How States Are Using Federal Funds to Solve Teacher Shortages
New report from The Education Trust highlights promising practices used to invest in teacher recruitment and retention
WASHINGTON, D.C. – As students headed back to school this fall, there were an estimated 300,000 teacher and staff vacancies across the U.S. A new report from The Education Trust, How States Can Use American Rescue Plan Funding and Federal Grants to Support Teacher Diversity, discusses how some states are utilizing funds made available in the wake of the COVID-19 crisis to solve the teacher shortage crisis.
“All students, regardless of race or ethnicity, benefit from having a racially and culturally diverse teacher workforce,” said Eric Duncan, Ed Trust’s assistant director of P-12 policy. “Many states are investing in innovative practices that need to be looked at and modeled after. By increasing the diversity of the educator workforce, we support states’ efforts to end the teacher shortages facing their schools.”
The new report was released at a congressional briefing, “Rise as a Collective,” hosted by Latinos for Education, to address the importance of increasing and diversifying the educator workforce. At the event, Duncan was joined by the Honorable Roberto Rodriguez, assistant secretary for planning, evaluation, and policy development at the U.S. Department of Education; Jacqueline Rodriguez, vice president, research, policy and advocacy at the American Association of Colleges for Teacher Education (AACTE); and Manny Cruz, Massachusetts advocacy director at Latinos for Education. Together, they discussed policy solutions that have been shown to accelerate the leadership education pipeline, narrow the ethno-racial gap between teachers and students of color, cultivate educators, and improve outcomes for students.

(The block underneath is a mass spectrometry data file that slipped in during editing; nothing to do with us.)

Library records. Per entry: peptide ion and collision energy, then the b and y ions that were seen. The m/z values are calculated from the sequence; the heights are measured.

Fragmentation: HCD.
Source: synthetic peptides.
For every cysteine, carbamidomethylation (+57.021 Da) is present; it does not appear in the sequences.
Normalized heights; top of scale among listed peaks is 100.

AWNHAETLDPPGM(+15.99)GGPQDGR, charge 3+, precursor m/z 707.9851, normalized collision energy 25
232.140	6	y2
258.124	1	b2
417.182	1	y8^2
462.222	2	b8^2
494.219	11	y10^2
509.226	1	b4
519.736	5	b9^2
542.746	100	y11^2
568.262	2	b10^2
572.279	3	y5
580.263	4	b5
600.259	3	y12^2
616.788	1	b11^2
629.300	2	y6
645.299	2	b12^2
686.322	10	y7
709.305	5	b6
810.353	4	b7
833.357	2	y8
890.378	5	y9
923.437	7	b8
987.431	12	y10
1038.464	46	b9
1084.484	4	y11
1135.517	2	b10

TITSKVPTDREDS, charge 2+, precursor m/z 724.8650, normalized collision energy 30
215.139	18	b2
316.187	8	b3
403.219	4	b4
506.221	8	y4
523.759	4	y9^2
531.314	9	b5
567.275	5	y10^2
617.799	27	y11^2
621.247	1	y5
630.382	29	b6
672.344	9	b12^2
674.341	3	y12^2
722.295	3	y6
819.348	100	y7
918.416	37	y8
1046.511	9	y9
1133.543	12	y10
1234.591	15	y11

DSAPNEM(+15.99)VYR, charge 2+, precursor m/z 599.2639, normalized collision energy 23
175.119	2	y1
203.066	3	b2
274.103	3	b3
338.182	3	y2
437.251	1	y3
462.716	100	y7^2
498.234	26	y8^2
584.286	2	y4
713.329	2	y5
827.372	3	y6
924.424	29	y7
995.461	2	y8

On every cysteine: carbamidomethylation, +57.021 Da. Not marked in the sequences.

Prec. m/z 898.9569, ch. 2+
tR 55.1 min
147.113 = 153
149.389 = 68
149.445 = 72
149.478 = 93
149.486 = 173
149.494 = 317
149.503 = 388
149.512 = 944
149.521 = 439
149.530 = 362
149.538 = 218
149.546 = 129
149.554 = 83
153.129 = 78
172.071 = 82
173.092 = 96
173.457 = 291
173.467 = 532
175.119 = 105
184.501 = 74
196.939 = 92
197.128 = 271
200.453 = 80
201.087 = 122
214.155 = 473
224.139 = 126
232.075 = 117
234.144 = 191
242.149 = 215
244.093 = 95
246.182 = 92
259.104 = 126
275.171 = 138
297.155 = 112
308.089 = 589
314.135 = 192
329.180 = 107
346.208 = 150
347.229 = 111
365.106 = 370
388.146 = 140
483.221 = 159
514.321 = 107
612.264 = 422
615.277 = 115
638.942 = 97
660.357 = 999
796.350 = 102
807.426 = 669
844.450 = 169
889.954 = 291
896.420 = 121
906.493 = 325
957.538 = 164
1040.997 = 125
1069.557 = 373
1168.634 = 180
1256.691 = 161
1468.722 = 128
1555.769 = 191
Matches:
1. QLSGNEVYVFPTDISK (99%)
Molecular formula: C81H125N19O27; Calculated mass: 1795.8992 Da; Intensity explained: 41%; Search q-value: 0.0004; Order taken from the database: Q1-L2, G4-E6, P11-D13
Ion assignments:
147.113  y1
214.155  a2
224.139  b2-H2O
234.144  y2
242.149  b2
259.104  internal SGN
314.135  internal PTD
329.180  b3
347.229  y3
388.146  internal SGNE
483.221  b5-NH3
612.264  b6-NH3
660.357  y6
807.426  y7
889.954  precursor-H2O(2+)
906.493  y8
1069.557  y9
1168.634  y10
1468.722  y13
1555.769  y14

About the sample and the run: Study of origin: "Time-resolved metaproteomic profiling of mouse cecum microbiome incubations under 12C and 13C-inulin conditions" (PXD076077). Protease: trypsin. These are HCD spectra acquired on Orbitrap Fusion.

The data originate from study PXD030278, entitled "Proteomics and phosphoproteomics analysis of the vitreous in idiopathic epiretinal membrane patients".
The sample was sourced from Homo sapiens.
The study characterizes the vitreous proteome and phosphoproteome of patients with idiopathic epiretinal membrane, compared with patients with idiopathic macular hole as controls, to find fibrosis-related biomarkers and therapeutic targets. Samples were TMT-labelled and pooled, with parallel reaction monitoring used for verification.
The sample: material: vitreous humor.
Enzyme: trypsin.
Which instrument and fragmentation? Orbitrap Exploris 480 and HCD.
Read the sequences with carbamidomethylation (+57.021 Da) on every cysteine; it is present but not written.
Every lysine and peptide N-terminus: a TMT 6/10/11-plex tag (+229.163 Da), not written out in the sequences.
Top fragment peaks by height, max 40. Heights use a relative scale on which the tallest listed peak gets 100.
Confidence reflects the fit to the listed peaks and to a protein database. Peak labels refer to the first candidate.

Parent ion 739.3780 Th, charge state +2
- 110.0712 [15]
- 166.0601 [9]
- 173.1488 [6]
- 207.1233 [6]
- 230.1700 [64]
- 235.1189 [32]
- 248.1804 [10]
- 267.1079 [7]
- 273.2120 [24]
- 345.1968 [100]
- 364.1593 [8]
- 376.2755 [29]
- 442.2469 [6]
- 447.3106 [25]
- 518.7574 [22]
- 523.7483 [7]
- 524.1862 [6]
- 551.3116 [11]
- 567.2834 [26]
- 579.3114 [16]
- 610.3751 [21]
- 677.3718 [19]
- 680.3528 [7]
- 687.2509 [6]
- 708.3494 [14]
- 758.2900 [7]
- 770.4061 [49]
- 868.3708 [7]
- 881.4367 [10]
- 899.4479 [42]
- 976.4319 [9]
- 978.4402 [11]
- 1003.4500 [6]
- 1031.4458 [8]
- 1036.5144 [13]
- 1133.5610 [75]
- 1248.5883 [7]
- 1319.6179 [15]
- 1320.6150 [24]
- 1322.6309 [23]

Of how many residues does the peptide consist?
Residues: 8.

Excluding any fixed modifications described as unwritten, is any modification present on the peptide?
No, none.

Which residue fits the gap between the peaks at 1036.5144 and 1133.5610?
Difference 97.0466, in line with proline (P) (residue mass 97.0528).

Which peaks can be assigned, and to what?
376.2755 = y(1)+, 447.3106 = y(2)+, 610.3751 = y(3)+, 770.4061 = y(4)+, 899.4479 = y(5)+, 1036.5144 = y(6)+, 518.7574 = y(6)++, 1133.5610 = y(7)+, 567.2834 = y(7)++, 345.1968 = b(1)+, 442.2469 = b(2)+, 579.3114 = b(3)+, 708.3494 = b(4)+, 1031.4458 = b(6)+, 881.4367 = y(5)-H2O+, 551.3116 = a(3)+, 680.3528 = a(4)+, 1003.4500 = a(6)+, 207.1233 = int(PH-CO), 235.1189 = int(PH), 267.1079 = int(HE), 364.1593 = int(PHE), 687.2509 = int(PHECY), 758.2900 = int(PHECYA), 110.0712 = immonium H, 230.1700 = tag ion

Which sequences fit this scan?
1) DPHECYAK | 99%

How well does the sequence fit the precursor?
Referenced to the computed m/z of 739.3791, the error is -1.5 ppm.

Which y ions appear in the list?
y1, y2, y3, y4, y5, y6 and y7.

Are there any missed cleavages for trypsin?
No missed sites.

“The teacher shortages plaguing our nation have exposed the lack of diversity among the U.S. educator workforce and factors that have contributed to this persistent issue,” said Amanda Fernández, CEO/founder of Latinos for Education. “For this reason, Latinos for Education gathered policymakers and education leaders to join this congressional briefing on educator diversity to help advance much needed policy solutions.”
Ed Trust collected state-level data on how American Rescue Plan (ARP) funds are being used to elevate promising practices that state policymakers and advocates can emulate. State spending is broken down into three broad categories: 1) supporting educator preparation programs that attract and support candidates of color; 2) developing and/or implementing policies or programs to recruit teachers of color; and 3) developing and/or implementing policies or programs to retain teachers of color.